Beijing's Five Architectural Colors, and the Symbolism Behind Them

It sometimes seems like the dominant color in Beijing is “Socialist Taupe.” The streets. The bricks. The roads. Getting away from the gray and the beige is hard.

That wasn’t always the case. In imperial times, builders and architects relied on five colors to add life to their creations: red, yellow, blue, white, and (yes) gray.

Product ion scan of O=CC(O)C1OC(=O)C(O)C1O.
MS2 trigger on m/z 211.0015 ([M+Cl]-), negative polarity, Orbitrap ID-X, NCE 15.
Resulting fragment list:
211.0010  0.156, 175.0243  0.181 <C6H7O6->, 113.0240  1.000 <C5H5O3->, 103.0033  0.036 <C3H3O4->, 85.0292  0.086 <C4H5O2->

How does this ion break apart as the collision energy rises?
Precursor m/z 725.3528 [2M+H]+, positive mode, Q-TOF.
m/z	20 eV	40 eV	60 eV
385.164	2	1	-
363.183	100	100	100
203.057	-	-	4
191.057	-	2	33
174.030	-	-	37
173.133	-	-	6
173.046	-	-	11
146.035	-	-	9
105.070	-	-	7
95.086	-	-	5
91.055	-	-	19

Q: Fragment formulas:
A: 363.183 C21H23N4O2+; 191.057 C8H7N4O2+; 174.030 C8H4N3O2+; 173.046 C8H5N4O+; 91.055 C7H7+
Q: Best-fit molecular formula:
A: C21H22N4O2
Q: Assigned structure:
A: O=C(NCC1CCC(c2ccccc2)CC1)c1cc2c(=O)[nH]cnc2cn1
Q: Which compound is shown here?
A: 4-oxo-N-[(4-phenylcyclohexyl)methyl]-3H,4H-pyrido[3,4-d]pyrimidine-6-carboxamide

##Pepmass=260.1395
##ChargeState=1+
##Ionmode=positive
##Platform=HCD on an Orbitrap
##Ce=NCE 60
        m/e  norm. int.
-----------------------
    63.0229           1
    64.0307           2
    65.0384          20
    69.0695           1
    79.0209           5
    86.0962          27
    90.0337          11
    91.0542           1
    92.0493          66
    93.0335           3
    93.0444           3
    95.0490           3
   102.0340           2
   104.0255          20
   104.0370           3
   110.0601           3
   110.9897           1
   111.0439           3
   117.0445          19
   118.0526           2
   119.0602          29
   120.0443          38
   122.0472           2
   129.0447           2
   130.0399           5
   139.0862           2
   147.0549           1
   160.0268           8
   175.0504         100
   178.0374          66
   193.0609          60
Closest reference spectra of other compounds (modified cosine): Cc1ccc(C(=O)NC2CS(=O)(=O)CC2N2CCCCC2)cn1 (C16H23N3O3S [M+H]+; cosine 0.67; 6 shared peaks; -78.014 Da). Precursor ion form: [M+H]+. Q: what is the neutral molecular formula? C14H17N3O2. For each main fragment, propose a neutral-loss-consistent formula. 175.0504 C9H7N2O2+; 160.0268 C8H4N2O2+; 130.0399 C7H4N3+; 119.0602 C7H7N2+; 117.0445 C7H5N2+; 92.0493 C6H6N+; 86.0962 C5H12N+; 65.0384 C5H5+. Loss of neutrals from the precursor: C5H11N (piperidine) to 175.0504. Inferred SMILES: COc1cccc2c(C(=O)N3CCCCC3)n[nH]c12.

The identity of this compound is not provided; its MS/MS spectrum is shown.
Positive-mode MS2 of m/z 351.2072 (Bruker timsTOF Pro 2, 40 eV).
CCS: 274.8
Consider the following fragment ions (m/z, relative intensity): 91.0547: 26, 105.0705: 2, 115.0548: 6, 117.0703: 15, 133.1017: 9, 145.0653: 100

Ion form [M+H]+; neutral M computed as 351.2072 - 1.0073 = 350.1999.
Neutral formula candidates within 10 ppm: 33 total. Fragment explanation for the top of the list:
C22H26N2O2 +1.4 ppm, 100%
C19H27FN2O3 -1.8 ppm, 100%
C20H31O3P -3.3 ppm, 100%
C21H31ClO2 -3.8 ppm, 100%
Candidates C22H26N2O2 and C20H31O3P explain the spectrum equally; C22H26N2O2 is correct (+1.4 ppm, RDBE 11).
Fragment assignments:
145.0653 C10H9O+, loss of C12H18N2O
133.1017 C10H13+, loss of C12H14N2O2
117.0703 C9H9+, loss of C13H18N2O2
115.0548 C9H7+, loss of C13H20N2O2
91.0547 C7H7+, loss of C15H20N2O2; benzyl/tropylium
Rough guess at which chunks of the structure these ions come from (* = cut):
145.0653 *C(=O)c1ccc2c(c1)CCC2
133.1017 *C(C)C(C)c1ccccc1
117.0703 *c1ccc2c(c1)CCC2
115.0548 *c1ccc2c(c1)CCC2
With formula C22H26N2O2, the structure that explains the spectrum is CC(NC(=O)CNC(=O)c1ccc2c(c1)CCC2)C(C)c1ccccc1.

These colors were not just aesthetic choices; each was associated with a complex schematic that involved everything from astrology and metaphysics to food and medicine: 五行 wǔxíng. This concept sought to explain all phenomenon as an interaction between five different elements: metal, wood, water, fire, and earth. Later each element became associated with different colors, which then became the dominant palette in Chinese architecture.